Stepanov A.V., Belogurov A.A., Kothapalli P., Shamborant O.G., Knorre V.D., Telegin G.B., Ovsepyan A.A., Ponomarenko N.A., Deyev S.M., Kaveri S.V., Gabibov A.G.


B cells play a crucial role in the development and pathogenesis of systemic and organ-specific autoimmune diseases. Autoreactive B cells not only produce antibodies, but also secrete pro-inflammatory cytokines and present specific autoantigens to T cells. The treatment of autoimmune diseases via the elimination of the majority of B cells using the monoclonal anti-CD19/20 antibody (Rituximab) causes systemic side effects and, thus, requires a major revision. Therapeutic intervention directed towards selective elimination of pathogenic autoreactive B cells has the potential to become a universal approach to the treatment of various autoimmune abnormalities. Here, we developed a recombinant immunotoxin based on the immunodominant peptide of the myelin basic protein (MBP), fused to the antibody Fc domain. We showed that the obtained immunotoxin provides selective in vivo elimination of autoreactive B cells in mice with experimental autoimmune encephalomyelitis. The proposed conception may be further used for the development of new therapeutics for a targeted treatment of multiple sclerosis and other autoimmune disorders.

Acta Naturae. 2015;7(2):74-79
pages 74-79 views

Determination of Alkali-Sensing Parts of the Insulin Receptor-Related Receptor Using the Bioinformatic Approach

Deyev I.E., Popova N.V., Petrenko A.G.


IRR (insulin receptor-related receptor) is a receptor tyrosine kinase belonging to the insulin receptor family, which also includes insulin receptor and IGF-IR receptor. We have previously shown that IRR is activated by extracellular fluid with pH > 7.9 and regulates excess alkali excretion in the body. We performed a bioinformatic analysis of the pH-sensitive potential of all three members of the insulin receptor family of various animal species (from frog to man) and their chimeras with swapping of different domains in the extracellular region. An analysis using the AcalPred program showed that insulin receptor family proteins are divided into two classes: one class with the optimal working pH in the acidic medium (virtually all insulin receptor and insulin-like growth factor receptor orthologs, except for the IGF-IR ortholog from Xenopus laevis) and the second class with the optimal working pH in the alkaline medium (all IRR orthologs). The program had predicted that the most noticeable effect on the pH-sensitive property of IRR would be caused by the replacement of the L1 and C domains in its extracellular region, as well as the replacement of the second and third fibronectin repeats. It had also been assumed that replacement of the L2 domain would have the least significant effect on the alkaline sensitivity of IRR. To test the in silico predictions, we obtained three constructs with swapping of the L1C domains, the third L2 domain, and all three domains L1CL2 of IRR with similar domains of the insulin-like growth factor receptor. We found that replacement of the L1C and L1CL2 domains reduces the receptor’s ability to be activated with alkaline pH, thus increasing the half-maximal effective concentration by about 100%. Replacement of the L2 domain increased the half-maximal effective concentration by 40%. Thus, our results indicate the high predictive potential of the AcalPred algorithm, not only for the pH-sensitive enzymes, but also for pH-sensitive receptors.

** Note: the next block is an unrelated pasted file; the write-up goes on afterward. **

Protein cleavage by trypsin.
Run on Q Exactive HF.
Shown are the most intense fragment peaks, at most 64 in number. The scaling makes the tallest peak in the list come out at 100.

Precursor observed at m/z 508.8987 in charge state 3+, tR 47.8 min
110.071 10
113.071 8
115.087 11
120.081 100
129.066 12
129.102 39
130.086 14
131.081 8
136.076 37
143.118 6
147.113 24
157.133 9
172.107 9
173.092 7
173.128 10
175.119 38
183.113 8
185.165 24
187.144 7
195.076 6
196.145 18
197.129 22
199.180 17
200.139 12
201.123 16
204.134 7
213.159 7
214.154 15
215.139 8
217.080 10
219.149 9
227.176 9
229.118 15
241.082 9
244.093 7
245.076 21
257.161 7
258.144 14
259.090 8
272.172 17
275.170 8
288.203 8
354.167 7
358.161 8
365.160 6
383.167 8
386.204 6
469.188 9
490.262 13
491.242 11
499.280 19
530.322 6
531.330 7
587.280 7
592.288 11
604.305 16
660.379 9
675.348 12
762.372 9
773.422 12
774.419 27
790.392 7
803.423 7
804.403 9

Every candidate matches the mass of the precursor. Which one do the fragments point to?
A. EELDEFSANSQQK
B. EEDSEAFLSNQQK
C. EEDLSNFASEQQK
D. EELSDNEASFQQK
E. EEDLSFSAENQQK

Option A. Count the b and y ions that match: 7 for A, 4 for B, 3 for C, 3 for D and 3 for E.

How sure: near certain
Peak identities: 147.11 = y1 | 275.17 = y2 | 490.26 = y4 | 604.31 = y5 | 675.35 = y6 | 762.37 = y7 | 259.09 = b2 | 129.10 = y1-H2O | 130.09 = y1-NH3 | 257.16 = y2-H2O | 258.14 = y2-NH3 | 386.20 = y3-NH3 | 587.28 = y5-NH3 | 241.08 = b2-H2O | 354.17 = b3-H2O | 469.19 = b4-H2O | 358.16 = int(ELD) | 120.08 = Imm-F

Acta Naturae. 2015;7(2):80-86
pages 80-86 views

Detection of T-Cadherin Expression in Mouse Embryos

Rubina К.А., Smutova V.А., Semenova М.L., Poliakov А.А., Gerety S., Wilkinson D., Surkova Е.I., Semina Е.V., Sysoeva V.Y., Tkachuk V.А.


The aim of the present study was to evaluate T-cadherin expression at the early developmental stages of the mouse embryo. Using in situ hybridization and immunofluorescent staining of whole embryos in combination with confocal microscopy, we found that T-cadherin expression is detected in the developing brain, starting with the E8.75 stage, and in the heart, starting with the E11.5 stage. These data suggest a possible involvement of T-cadherin in the formation of blood vessels during embryogenesis.

Acta Naturae. 2015;7(2):87-94
pages 87-94 views

The Effect of Hydrophobic Monoamines on Acid-Sensing Ion Channels ASIC1B

Nagaeva E.I., Potapieva N.N., Tikhonov D.B.